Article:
Dawa Sherpa starting taking professional photos in 2013 while studying at the School of Creative Communications in Nepal. Today, he is selling his photography to benefit school children in Nepalese …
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To learn more about the Dawa Sherpa Foundation, visit www.stichtingdawasherpa.nl or contact Dawa Sherpa at email@example.com
To see more of his photographs, visit Sherpaphotography.smugmug.com/
To see more of Abishek Shrestha’s photographs, visit www.clickabishek.com/
Dawa Sherpa’s photography exhibition will be at Higher Grounds Cafe until Aug. 15. The coffee shop is located at 803 14th St. in Golden, and hours are 5:30 a.m. to 7:30 p.m. Monday through Friday, 6 a.m. to 7:30 p.m. on Saturdays and 6:30 a.m. to 7:30 p.m. on Sundays.
All proceeds from the photography sales benefit the Dawa Sherpa Foundation.
Dawa Sherpa starting taking professional photos in 2013 while studying at the School of Creative Communications in Nepal.
Today, he is selling his photography to benefit school children in Nepalese villages destroyed by the April 2015 earthquake and its aftershocks.
“I’m trying to make a big difference in small way,” Dawa Sherpa said.
Displaced because of the quake, Dawa Sherpa, 35, moved to Golden in August 2015, and recently relocated to Castle Rock. Higher Grounds Café in Golden is hosting an exhibition of Dawa Sherpa’s photography until Aug. 15.
On April 25, 2015, a 7.8-magnitude earthquake struck Nepal. The World Health Organization reported that about 8,700 people were killed and about 22,000 were injured. On May 12, another 7.3-magnitude earthquake hit that caused an additional 200 deaths and 2,500 injuries.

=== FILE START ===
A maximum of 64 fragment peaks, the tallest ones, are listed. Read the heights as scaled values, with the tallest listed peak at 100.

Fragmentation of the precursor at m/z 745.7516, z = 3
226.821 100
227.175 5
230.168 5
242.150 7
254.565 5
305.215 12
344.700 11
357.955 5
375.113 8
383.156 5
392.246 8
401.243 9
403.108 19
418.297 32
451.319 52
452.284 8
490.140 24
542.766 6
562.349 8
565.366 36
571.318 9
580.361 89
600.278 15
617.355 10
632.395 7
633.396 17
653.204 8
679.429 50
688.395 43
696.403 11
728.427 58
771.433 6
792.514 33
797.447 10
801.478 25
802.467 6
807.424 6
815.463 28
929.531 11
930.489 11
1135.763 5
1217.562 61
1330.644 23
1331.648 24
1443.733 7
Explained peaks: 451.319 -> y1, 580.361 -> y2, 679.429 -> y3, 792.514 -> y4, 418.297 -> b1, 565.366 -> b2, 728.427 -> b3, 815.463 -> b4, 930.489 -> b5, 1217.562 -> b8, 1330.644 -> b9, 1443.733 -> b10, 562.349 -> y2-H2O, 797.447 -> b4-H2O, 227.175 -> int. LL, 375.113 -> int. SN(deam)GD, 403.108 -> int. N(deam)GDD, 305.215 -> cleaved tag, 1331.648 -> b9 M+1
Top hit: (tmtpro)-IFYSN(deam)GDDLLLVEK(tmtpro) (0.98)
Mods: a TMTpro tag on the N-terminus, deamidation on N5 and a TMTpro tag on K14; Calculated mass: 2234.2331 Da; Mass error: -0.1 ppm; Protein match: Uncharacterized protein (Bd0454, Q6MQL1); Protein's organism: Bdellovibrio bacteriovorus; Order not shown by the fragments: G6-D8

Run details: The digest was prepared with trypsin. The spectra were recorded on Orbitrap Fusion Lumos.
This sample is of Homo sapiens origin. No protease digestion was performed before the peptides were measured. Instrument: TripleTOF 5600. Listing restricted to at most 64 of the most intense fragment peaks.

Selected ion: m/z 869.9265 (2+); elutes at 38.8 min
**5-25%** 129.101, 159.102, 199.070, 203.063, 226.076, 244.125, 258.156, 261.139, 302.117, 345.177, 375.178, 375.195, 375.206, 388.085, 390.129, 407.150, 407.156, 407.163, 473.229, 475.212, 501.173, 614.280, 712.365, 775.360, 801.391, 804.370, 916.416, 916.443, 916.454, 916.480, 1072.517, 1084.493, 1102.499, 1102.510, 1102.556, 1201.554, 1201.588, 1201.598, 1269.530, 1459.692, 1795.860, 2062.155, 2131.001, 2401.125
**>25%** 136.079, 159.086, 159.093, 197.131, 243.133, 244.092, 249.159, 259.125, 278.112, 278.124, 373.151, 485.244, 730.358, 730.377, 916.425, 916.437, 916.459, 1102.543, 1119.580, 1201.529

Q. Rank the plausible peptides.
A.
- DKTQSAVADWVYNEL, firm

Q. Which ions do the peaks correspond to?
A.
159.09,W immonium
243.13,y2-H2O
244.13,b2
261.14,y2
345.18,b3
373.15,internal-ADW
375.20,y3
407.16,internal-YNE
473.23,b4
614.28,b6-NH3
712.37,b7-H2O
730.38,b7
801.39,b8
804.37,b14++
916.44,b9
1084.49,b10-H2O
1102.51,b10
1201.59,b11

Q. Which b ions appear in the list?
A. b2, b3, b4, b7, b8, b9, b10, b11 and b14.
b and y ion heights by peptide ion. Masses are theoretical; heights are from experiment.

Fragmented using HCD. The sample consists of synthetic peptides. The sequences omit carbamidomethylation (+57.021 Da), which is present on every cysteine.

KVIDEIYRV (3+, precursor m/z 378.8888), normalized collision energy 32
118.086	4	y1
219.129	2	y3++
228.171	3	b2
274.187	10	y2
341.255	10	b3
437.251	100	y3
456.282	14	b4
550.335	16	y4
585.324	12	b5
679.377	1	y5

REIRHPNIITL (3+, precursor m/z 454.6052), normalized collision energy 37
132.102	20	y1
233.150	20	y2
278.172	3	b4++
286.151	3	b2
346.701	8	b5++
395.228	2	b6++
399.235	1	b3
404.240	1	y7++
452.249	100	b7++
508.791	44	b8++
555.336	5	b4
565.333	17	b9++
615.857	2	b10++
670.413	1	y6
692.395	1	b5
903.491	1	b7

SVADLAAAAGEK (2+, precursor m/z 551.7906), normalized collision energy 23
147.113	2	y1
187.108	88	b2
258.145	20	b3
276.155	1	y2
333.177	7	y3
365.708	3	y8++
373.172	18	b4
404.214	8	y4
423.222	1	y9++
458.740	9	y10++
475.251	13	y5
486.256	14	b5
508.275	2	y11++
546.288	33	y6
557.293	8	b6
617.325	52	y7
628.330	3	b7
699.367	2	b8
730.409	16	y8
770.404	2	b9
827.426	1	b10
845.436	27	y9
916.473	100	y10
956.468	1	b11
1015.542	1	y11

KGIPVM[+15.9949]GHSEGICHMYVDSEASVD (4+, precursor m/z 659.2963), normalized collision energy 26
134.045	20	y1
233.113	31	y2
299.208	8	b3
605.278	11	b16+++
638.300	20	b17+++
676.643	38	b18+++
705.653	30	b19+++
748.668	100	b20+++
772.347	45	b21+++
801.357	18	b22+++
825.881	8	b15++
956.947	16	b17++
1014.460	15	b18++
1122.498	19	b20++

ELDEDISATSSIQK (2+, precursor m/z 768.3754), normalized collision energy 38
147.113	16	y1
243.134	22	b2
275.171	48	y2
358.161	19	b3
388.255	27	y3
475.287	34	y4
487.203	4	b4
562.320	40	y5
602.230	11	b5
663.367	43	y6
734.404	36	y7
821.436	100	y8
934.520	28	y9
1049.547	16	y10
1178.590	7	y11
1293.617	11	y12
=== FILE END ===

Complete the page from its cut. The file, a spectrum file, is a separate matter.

The latter brought more disaster to Dawa Sherpa’s village, he said.
About 350 people, at least 90 of them were children, had to relocate to Kathmandu for earthquake relief, Dawa Sherpa said.
Since then, villages are beginning to rebuild, Dawa Sherpa said. But it is slow-going — in Dawa Sherpa’s village of Yarmasing-Tatopani, which is near the Tibet-Nepal border in the Sindhupalchowk district of Nepal — some families have begun to build small homes made of stacked stone, but some people still live in giant tents, Dawa Sherpa said.
“There have been many people who helped create a path for me to help the needy kids in my village,” Dawa Sherpa said.
Shortly after the quakes, his friend in the Netherlands, Maritee Onderdenwijngaard, contacted him because she wanted to help. Dawa Sherpa told her that he wanted a way to help the village overall — not just his family — so Onderdenwijngaard started the Dawa Sherpa Foundation to collect funds to benefit Nepalese school children.
Funds raised from Dawa Sherpa’s photography sales will benefit the Dawa Sherpa Foundation to provide backpacks full of school supplies to children whose schools were destroyed by the earthquakes. The backpacks are filled with a variety of basic educational needs — pencils, paper, notebooks, etc.
The first delivery took place in October 2018, when the Dawa Sherpa Foundation delivered 80 backpacks to a school in Tatopani. In April this year, a delivery of 200 backpacks benefited two additional villages.
Joe Cardajal and Bill Hasser of Denver met Dawa Sherpa in 2016 when he was working at the Sherpa House Restaurant and Culture Center in Golden. They started supporting the Dawa Sherpa Foundation because they enjoy helping charitable causes, and because of the impression that Dawa Sherpa left on them.
“When you hear his story, and see how much he’s giving from his heart, you can’t help but want to be a part of it,” Cardajal said.
The photo exhibit at Higher Grounds Cafe includes landscapes, cultural landmarks and people. All but a few were taken in Nepal and Tibet. Dawa Sherpa’s friend, Abishek Shrestha, who Dawa Sherpa met at the School of Creative Communications in Nepal, also contributed to the photography exhibition.
Hasser enjoys supporting the Dawa Sherpa Foundation because you know where the money goes, he said. But the best part is when Dawa Sherpa shows him and Cardajal the photos from the backpack deliveries.
“The smiles on the kids’ faces when they receive their backpack,” Hasser said, “makes you feel like you want to meet them.”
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